Some few wind up alone and out of place, like the narrow plot against the cemetery’s rear wall. It doesn’t even look like a grave at first glance, more like a water tap — just a steel pipe, painted green, with a simple metal plate riveted to it. Like a paupers’ field marker: name only, no date, no epitaph other than the word ‘American.’ The grave was fairly recently made; the ground is still slightly mounded, but weeds are already taking hold. Who was this? What brought them so far from home? More to the point, who left them behind? Does anyone back in the States know what happened? I look the area over carefully, but whatever clues might have once been here are gone. I’ll probably never forget this grave. To this day, when I hear about loneliness, about being left behind, I think of that American.

The variety of Resurrección doesn’t extend merely to the class and style of its graves. The plants growing from the ground are flourishing — which is strange, since I see no water taps. Vegetation of every type, both living and dead, fills all the open spaces.

Narrow patio-stone walkways meander everywhere and nowhere, sometimes terminating in dead ends choked with heaps of dried flowers and dead weeds. Other walkways stop at piles of ashes. Trash and old floral arrangements have been burned as recently as Good Friday, to judge from the smell that rises every time the ocean breeze sweeps through the narrow channels between the graves. The breeze raises swirls of sweet ash-smelling dust and disturbs the flies that seem to be everywhere. More than flies, insects of every size and variety buzz around me.

Brian-Res-cats002Families of sleek feral cats live inside the cemetery walls, watching from the shadowed greenery. They slip through the bars of crypts to sprawl in choice sunbeams or to nap in cool granite niches. When I try to pet one, the cat vanishes into a mass of flowers covering a new grave, an aboveground crypt painted turquoise.

Though the flowers are only a few days old, there’s no name or date applied to the grave yet. One of the bouquets has a small card with the single word “Marie.” Then it dawns on me: the tang to the air isn’t just the flowers. On closer examination, ants run up and down the sides of the grave, streaming in and out of the seams at all four corners. They disappear into the fine beach-like sand between the pathway stones. At that moment, the realization goes beyond revulsion, shock, or even mild surprise. In fact, my overall feeling is how natural this seems.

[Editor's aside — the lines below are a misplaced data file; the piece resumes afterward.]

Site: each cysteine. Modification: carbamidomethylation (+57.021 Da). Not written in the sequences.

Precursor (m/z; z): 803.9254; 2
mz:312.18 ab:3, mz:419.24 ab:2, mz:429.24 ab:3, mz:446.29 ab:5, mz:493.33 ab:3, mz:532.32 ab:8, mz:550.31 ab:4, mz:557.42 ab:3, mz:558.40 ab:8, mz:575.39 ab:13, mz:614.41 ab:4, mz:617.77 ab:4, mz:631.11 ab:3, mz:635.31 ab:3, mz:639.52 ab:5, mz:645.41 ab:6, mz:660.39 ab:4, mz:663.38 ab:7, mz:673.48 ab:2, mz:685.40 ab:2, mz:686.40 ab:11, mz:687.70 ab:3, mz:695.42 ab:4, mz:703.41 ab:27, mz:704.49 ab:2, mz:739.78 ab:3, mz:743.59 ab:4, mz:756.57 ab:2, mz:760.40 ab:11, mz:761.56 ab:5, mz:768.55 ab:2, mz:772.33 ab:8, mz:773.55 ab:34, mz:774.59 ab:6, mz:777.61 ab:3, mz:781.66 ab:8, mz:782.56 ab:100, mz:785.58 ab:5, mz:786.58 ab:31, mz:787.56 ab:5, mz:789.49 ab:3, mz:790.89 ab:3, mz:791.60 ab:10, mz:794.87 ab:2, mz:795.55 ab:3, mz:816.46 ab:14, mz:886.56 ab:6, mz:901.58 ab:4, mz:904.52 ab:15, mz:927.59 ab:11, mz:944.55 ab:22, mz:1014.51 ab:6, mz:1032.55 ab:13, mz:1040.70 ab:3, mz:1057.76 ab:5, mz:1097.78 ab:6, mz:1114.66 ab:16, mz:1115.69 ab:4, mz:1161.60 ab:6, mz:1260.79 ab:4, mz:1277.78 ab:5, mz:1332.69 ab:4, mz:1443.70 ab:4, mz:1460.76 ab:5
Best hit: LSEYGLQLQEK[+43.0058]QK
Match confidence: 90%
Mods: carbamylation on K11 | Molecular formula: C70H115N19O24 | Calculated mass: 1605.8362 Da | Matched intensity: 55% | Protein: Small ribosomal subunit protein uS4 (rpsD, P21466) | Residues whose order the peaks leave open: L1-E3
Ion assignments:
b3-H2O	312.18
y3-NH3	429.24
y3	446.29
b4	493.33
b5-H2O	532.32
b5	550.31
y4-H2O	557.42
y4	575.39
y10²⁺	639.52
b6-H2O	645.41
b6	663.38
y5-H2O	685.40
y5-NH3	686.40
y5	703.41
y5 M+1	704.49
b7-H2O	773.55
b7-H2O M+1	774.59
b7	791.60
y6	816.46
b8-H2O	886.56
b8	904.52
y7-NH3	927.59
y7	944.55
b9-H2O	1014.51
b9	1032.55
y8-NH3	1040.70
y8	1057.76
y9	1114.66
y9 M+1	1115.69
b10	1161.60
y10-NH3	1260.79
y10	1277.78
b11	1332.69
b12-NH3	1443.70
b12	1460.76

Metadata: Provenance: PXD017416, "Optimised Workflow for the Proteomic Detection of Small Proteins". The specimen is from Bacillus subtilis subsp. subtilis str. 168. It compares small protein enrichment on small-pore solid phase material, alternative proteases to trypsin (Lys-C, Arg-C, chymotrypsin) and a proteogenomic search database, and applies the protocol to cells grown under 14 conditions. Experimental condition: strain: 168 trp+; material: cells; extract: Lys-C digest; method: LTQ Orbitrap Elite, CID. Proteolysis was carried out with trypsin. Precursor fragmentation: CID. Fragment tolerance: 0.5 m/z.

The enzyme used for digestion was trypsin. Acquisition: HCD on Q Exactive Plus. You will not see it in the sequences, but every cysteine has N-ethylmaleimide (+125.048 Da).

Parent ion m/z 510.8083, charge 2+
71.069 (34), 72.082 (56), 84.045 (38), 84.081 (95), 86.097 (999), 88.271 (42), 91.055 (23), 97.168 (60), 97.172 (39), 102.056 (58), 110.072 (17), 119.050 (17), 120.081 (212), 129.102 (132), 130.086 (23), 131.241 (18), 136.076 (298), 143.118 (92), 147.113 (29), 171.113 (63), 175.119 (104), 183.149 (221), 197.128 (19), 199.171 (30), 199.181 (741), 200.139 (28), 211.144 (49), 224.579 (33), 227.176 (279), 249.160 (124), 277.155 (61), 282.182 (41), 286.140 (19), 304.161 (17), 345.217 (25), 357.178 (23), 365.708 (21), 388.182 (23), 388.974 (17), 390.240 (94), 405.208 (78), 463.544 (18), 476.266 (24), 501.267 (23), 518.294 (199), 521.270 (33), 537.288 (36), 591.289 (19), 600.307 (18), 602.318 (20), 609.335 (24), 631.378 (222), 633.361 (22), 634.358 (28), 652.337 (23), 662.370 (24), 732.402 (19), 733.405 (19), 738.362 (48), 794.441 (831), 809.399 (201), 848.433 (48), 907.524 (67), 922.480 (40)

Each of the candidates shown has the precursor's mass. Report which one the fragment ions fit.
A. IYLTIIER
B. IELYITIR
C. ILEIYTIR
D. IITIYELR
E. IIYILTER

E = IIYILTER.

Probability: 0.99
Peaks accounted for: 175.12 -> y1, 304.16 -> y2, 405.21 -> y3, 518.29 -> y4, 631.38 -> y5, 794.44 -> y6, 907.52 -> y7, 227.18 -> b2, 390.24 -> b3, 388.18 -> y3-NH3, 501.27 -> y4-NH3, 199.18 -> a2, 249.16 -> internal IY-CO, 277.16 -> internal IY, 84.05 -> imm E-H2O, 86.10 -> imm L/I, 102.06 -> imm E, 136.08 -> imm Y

That’s when it hits me, the thing that was so hard to pin down about this place. Hotel Resurrección vibrates with a life of its own, its air charged with sounds and smells. There’s very little that’s actually dead here. The cats and the insects are very much alive. Even the mementos on the graves are alive, at least in the memories of the living. The dead are actively in the process of returning to the earth. Their partially filled family plots wait quietly for the reunions they’ll ultimately host (which, like most family reunions, are patently unavoidable). The plants are maintained by soil that has, by nature of its location, become very fertile. Those flowers that were already cut, therefore already dying when placed on the graves of those they were brought to honor, decay and ultimately return to the earth.

For the first time, I truly appreciate the old passage, “Ashes to ashes…” In this corner of the world, where preservation is more the exception than the rule, no one, no thing, ever stays for long. When the bus driver called this place “Hotel Resurrección,” I thought he was just being clever. Having spent some time here, I’d say he was closer to the truth than he suspected.

This essay appeared in the original Death’s Garden: Relationships with Cemeteries.


Brian Thomas photo

Brian Thomas served a decade-long stint as a researcher at 20th Century Fox, specializing in religion, arcana, death, and creative violence. He contributed to films as diverse as Moulin Rouge, From Hell, and Master and Commander, and projects such as The X-Files, Millennium, Buffy the Vampire Slayer, and Angel.

Brian’s writing has appeared in the books Lend the Eye a Terrible Aspect and Death’s Garden: Relationships with Cemeteries. In the pages of Morbid Curiosity magazine, he buried a family cat, locked himself into a cell in Auschwitz, visited the Black Virgin in Poland, worked with a human skeleton he didn’t know was real, slept in a coffin, and bought a shrunken head.